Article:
• Rachel Radwinsky

Write it down: A simple but effective technique to help reduce anxiety

Updated: Mar 13, 2020

I don’t have a magic pill for eliminating the anxiety that many of us are feeling these days, but I can share what often helps me process my thoughts when I am worried. As I say often in my books and posts, writing things down and active planning is a powerful way to work through problems. It is the first step toward taking back control over a situation.


  • Writing things down throws sunlight on the dark thoughts that are thrashing around in your head. I find this especially useful at night, lying awake in the dark, when the sense of doom and gloom are almost overwhelming.

  • Writing is calming. It occupies your mind with something other than whatever is causing your anxiety and gives your hands a break (writing beats wringing!)

  • Writing down your worries and deciding what actions you can take are important steps toward doing something productive about them

One good way to capture these thoughts is to brainstorm the causes of your anxiety.


Take out a piece of paper and a pencil. Write your issue (this works for any issue, but let’s call this one Coronavirus Anxiety) in the center of the page. Then, jot down all the worries and concerns that you have about it. Group similar items together. For example, you may have several concerns about your family’s health and safety – write those together in one area. Work and financial concerns may also have several different concerns associated with those – write those together as well. Planning and preparation may also be a big factor for you – be sure and write down all the details that are on your mind about that one too.

Whatever your concerns, get them down on paper. No one needs to see this, so if you are anxious about running out of toilet paper but are too embarrassed to admit it – write it down!

Keep writing until you run out of worries. Now, study your page a bit.

  • Are there more than you expected or less?

  • Where are your biggest clusters? Around family? Work? Staying healthy? Having enough supplies?

  • Ask yourself why each of these is causing anxiety. What is it about the concern that is most anxiety-producing? You may have to ask yourself “why” a few times. For example, running out of toilet paper. Of course, no one wants to be without toilet paper, but if it is causing you true anxiety, think about the root cause. Is it really the toilet paper, or is the anxiety caused by the dramatic photos of panicked shoppers and empty shelves at the grocery stores? Think about what would happen in reality if you did run out. For each worry, write the things you anticipate may happen as well.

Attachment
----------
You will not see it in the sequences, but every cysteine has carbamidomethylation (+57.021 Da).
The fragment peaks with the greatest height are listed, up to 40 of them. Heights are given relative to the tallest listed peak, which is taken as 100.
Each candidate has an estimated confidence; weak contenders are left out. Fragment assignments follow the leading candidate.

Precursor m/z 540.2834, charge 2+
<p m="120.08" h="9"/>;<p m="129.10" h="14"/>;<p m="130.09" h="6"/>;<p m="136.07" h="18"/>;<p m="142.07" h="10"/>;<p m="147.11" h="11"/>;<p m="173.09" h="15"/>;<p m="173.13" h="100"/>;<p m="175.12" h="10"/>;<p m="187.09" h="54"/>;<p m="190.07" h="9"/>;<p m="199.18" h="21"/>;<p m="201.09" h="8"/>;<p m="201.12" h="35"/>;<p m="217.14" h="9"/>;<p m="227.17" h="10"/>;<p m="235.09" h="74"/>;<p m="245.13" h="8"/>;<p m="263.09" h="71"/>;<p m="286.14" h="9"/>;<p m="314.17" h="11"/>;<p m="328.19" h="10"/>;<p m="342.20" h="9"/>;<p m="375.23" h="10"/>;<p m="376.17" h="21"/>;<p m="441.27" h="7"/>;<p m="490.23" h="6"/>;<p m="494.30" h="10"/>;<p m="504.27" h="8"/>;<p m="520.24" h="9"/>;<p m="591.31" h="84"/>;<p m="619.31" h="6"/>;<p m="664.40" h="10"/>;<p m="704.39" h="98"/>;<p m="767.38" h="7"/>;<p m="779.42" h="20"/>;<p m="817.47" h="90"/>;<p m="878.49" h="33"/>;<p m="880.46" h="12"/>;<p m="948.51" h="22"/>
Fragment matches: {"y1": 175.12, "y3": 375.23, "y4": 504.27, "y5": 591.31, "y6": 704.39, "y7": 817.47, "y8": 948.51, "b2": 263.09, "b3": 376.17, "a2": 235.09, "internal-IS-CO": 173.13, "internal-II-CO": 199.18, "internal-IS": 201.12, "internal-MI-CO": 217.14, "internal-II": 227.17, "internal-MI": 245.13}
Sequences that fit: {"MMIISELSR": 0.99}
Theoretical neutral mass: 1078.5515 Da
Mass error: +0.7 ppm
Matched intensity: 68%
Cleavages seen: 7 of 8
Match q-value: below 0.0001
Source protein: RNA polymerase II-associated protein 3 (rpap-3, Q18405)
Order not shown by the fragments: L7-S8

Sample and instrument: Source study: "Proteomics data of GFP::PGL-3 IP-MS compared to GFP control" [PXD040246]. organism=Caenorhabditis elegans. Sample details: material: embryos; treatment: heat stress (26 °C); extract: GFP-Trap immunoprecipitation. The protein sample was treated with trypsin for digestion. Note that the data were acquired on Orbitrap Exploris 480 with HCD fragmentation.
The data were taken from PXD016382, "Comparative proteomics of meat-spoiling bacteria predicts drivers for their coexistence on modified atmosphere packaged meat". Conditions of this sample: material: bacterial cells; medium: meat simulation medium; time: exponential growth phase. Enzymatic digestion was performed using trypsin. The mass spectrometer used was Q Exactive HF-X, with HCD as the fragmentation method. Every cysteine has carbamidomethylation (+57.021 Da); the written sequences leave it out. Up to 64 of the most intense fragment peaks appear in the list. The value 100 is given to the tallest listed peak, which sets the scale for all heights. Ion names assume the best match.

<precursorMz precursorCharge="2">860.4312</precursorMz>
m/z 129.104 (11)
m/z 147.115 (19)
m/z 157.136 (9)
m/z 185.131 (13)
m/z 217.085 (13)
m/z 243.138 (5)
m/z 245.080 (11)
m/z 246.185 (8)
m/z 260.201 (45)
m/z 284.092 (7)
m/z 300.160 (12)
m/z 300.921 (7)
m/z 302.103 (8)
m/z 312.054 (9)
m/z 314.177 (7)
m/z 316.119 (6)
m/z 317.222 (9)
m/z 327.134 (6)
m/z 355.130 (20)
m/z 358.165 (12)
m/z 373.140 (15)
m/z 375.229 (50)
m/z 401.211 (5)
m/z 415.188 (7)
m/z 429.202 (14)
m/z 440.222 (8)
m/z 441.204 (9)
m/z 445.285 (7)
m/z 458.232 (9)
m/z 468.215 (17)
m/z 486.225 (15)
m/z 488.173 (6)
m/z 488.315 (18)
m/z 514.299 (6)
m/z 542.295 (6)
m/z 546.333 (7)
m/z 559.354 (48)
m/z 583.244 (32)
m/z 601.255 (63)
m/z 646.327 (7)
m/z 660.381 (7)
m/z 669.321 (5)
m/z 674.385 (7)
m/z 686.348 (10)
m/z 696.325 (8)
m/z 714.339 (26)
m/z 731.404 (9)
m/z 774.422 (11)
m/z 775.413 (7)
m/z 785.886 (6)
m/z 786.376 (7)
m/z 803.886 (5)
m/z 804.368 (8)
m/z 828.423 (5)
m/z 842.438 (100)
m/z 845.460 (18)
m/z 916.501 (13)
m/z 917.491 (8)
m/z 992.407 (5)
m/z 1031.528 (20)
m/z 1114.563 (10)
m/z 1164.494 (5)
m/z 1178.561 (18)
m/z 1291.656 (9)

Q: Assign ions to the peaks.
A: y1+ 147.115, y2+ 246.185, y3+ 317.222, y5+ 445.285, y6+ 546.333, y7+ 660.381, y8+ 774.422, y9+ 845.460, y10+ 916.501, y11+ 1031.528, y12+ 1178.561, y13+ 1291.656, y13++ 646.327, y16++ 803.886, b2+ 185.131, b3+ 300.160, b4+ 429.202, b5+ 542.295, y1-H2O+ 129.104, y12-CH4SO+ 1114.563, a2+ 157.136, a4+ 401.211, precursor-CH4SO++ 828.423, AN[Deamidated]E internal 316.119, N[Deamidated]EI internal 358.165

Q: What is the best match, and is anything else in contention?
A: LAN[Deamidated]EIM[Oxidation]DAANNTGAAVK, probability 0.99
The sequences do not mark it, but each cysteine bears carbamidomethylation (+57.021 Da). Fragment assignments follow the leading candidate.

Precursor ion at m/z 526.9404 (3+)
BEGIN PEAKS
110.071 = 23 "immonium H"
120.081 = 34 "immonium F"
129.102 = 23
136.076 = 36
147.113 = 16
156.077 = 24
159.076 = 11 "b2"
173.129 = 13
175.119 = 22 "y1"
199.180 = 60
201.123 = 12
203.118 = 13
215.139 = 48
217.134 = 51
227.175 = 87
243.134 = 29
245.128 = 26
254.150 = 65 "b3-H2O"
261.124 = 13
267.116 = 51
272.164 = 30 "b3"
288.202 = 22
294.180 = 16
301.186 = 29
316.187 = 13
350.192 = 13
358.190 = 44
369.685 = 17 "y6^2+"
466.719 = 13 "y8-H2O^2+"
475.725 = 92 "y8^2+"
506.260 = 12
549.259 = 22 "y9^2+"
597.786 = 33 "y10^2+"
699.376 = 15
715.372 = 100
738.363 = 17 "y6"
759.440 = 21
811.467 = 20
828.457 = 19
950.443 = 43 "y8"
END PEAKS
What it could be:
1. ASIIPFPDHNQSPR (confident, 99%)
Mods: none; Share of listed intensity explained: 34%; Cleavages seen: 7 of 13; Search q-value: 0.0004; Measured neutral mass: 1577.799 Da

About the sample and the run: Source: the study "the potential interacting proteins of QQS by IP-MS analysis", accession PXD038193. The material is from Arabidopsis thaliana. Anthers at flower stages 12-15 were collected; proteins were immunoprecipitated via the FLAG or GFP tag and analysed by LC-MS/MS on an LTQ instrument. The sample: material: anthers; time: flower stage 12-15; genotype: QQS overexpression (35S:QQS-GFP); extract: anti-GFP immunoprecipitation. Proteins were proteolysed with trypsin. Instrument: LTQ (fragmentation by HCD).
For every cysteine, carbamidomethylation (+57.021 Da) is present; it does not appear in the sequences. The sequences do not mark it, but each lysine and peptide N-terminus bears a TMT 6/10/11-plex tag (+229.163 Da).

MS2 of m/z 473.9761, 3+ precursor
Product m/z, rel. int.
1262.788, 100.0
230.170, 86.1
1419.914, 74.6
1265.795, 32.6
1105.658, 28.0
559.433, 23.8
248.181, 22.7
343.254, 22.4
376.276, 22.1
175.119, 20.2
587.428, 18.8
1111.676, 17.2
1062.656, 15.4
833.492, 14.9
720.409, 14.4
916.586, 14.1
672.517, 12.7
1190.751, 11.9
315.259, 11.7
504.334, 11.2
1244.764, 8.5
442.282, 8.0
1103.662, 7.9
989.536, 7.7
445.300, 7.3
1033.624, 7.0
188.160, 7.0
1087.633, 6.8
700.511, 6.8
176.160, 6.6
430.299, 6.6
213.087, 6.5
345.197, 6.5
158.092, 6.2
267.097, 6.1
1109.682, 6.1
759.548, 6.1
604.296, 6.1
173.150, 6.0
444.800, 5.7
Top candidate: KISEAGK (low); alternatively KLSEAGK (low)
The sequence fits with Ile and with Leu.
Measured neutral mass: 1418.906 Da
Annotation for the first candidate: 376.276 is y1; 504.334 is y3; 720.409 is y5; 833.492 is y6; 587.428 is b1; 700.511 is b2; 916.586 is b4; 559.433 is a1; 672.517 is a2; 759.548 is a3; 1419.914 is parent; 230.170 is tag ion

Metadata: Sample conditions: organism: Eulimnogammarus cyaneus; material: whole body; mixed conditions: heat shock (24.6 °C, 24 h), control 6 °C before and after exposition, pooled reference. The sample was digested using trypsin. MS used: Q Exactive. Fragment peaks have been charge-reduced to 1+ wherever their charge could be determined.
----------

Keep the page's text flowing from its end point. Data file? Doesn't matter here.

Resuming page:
• Circle the top 3-5 clusters that are creating the most anxiety for you right now.


Of these main concerns, are there constructive things you can do to either address the issue or reduce your anxiety? List these actions on a separate piece of paper.

Some may be actions you can take immediately to fix the problem, and some simply may be acceptance of the current situation. For example, if a supply you want is out of stock, can you identify a workaround (e.g., plan to use tissues, paper towels, or newspaper instead of toilet paper) until it is back in stock? Can you accept the situation and look for ways to reduce your anxiety? To do this, you may need to look for the anxiety triggers. For example, exposing yourself to news stories about panic buying may be causing you more anxiety, so your action might be to limit the amount of news you take in or choose other new sources. Making a plan to conserve the things you do have on hand may be another way to reduce your anxiety.

Another example worry might be around caring for elderly family members at higher risk of getting seriously ill. This is a cause for anxiety for many and writing down the factors causing the anxiety will help you identify steps to improve situation and to relieve some of the worry. For example, for elderly family members who live far away, write down steps you can take to help them remotely. Actions might be to reach out to neighbors who can be on call to help if needed, having groceries delivered to their home or simply setting reminders to check in with them more often.

Keep going until you have a solid list of planned actions and start doing the things you can to address the causes of your anxiety. For the things you can’t do anything about right now, acknowledge and accept them and let them exist on the paper and out in the open. It will take away some of their power to worry you and give you back a sense of control.

Experiencing anxiety around events like coronavirus is normal and expected. However, if you feel your anxiety is causing you distress or interfering with your daily functioning, please talk to your doctor or a mental health professional.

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